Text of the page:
“Dark denim isn’t the kind of look you normally associate with these guys” said the man.
John took in the other man’s appearance; black jeans, AC/DC t-shirt, leather jacket slung over his shoulder.
“You can talk.”
The man chuckled in agreement; “I’m Mike” he said, shaking John’s hand. Got time for a pint? You can fill me in on what you’re doing at a gig like this.”
John’s jaw worked but he couldn’t find the words to say no, he hated being rude.
“Just a quick one” said Mike, “I know a place round the corner.”
Mike walked and John followed, Mike chatting away about how he came to these gigs on his own because all his mates thought classical music was shite.
“Even contemporary classical music. They’ve never even given it a go! They really need to broaden their horizons, I mean, it’s magic live, isn’t it?”
John grunted his agreement, not trusting his voice to respond without cracking.
“This is the place.” said Mike, gesturing to a cosy looking pub, Chesterfield sofas in dark leather illuminated by the soft glow of naked Edison bulbs.
“My round” insisted Mike, pulling a note from his pocket as they approached the bar. “You look like a pale ale man, am I right?”
John nodded. “Two pints of harvest pale please” Mike called to the bartender, proffering his note.
‘Grab that table” said Mike, gesturing to a small table in the corner with two comfy looking armchairs. “I’ll bring them over.”
As John lowered himself into an armchair he told himself he’d only stay for one. Mike seemed nice and everything, but he wasn’t in the mood for socialising. He fiddled with a beermat and plotted his excuse to leave as Mike headed over with the drinks.
“There you go…erm…oh, sorry” he said, redness creeping into his cheeks, ‘I’ve been so busy gassing I didn’t get your name?”
“Well, Cheers John,”
“Cheers.” John took a deep swig of the frothy amber liquid and felt himself relax a little as it slid down his throat.
“Great gig wasn’t it?” said Mike, a note of worship entering his voice, “Doesn’t matter how many times I see them, I always want more.”
John nodded his agreement as he took another swig of his pint.
“I first heard them when I was at college. One of my flatmates used to play them when he was studying. First time I heard it was like the first time I heard Metallica: wham,” Mike clapped his hands together, “it just floored me, couldn’t get enough. Been a bit of a groupie ever since. What about you?” asked Mike, finally pausing to take a sip of his drink, “How did you get into them?”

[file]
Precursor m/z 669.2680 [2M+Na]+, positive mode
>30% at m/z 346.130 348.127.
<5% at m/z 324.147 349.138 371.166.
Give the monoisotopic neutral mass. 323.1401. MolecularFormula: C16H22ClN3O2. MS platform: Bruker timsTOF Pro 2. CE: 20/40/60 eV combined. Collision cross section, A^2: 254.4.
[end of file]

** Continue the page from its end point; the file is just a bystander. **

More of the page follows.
“My wife”, said John, looking down and resuming his decimation of the beer mat. There was an awkward silence, Mike clearly waiting for John to say more, but, as usual, he couldn’t find the words.
John felt the dark and malignant shroud of grief descend to settle on his shoulders, weighing him down and no doubt repelling his new friend. He downed the remains of his pint.
“I better go,” he said, “thanks for the drink.”
“Time for one more?” said Mike, meeting his eyes and holding his gaze.
“Thing is I’ve got…”
“This is Emily”, interrupted Mike, taking his phone from his pocket and turning the screen to John. John took in the image of a brunette with a wide smile showing off slightly crooked teeth.
“She died about five years ago now. Cancer,” said Mike simply. “Most people get uncomfortable when I talk about her, but I like to talk about her. Well, as you can see I’m a talker in general, but especially about her. I still find myself talking to her sometimes…in my head, you know?” he dropped his gaze and the flush crept up his cheeks again as he cleared his throat and stuffed his phone back into his pocket. “Anyway, never mind,” said Mike, developing a sudden fascination with the bubbles floating in his pint. “It was nice meeting you.”
“Rosie used to play them when she was cooking,” said John, “Told me they got her into her creative zone. I wasn’t that fussed at first, to tell you the truth. Stubborn really, never gave them a chance. Now though…” John trailed off and a kindred silence reigned for a few moments before he got to his feet. “Same again?” he asked Mike.
“Same again” Mike nodded up at him with a small smile.
As John leant against the bar waiting his turn, he imagined Rosie there next to him, knowing smile, playful glint in her eye.
Better, John. Still need to work on your small talk, but definite improvement.
As the bartender approached, John felt the ever present ache release its grip around his heart, just a little.
“Two pints of Harvest Pale please.”
A not so short short story for you today. I love writing flash fiction, but sometimes only a longer format will do.